Objective: Precise risk stratification and triage of coronavirus disease 2019 (COVID-19) patients are essential in the setting of an overwhelming pandemic burden. Clinical observation has shown a somewhat high prevalence of sick euthyroid syndrome among patients with COVID-19. This study aimed to evaluate the predictive value of free triiodothyronine (FT3) at the clinical presentation of COVID-19 for disease severity and death. Methods: This retrospective cohort study was based on electronic medical records. The study was conducted at Sheba Medical Centre, a tertiary hospital where several acute and chronic wards have been dedicated to the treatment of patients with COVID-19. The primary outcome measure was death during hospitalization; secondary outcomes included hospitalization in intensive care, mechanical ventilation, and length of hospitalization. Results: Of a total of 577 polymerase chain reaction-positive patients with COVID-19 hospitalized between February 27 and July 30, 2020, 90 had at least 1 measurement of thyroid-stimulating hormone, free thyroxine, and FT3 within 3 days of presentation. After applying strict exclusion criteria, 54 patients were included in the study. Patients in the lowest tertile of FT3 had significantly higher rates of mortality (40%, 5.9%, and 5.9%, P = .008), mechanical ventilation (45%, 29.4%, and 0.0%; P = .007) and intensive care unit admission (55%, 29.4%, and 5.9%, P = .006). In multivariate analyses adjusted for age, Charlson comorbidity index, creatinine, albumin, and white blood cell count. FT3 remained a significant independent predictor of death. Conclusion: FT3 levels can serve as a prognostic tool for disease severity in the early presentation of COVID-19.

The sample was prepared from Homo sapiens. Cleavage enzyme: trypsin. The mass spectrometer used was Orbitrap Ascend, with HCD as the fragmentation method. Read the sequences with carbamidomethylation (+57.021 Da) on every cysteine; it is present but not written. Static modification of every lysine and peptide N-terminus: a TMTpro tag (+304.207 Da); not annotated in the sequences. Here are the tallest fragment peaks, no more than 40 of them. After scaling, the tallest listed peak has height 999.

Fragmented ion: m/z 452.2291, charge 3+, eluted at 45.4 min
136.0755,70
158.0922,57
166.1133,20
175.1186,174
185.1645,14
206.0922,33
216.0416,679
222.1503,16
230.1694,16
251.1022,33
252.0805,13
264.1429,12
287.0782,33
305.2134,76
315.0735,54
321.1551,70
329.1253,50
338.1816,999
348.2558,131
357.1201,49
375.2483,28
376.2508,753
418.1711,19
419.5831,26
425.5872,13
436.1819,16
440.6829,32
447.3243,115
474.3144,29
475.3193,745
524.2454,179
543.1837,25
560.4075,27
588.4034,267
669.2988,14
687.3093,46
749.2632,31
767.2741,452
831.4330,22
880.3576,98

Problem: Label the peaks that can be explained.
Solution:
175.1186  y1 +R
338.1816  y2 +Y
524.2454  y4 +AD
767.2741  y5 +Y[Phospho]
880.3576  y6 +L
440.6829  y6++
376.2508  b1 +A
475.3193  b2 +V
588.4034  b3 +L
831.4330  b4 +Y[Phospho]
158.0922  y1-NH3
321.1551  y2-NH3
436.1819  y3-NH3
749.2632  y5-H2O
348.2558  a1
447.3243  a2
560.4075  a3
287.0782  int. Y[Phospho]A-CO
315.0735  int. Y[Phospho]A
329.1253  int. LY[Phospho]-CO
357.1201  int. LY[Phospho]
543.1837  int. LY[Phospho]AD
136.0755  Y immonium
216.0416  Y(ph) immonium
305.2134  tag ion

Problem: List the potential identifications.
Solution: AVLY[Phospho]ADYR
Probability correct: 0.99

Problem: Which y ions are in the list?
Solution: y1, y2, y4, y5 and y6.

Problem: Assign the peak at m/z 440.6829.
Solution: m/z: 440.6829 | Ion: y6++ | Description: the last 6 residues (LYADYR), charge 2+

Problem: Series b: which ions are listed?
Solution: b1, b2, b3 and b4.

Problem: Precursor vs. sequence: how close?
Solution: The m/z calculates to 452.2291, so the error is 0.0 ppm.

- prognostic factors
- sick euthyroid syndrome